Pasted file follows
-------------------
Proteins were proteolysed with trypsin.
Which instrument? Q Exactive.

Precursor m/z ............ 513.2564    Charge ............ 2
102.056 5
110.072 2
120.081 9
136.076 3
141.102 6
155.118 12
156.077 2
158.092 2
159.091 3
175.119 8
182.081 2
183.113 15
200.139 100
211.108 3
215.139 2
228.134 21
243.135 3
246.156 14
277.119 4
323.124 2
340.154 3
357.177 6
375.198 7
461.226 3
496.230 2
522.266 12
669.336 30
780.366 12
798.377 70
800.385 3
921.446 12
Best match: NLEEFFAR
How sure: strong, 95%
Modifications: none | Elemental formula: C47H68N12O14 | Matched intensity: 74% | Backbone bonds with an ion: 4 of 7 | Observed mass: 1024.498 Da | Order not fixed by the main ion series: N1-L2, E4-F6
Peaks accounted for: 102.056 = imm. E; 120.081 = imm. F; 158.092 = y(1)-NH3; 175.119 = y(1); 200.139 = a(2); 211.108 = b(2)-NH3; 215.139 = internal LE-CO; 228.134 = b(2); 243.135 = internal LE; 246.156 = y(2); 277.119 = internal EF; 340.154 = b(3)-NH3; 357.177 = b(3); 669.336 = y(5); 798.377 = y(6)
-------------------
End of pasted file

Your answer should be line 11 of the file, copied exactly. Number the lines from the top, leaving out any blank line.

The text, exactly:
158.092 2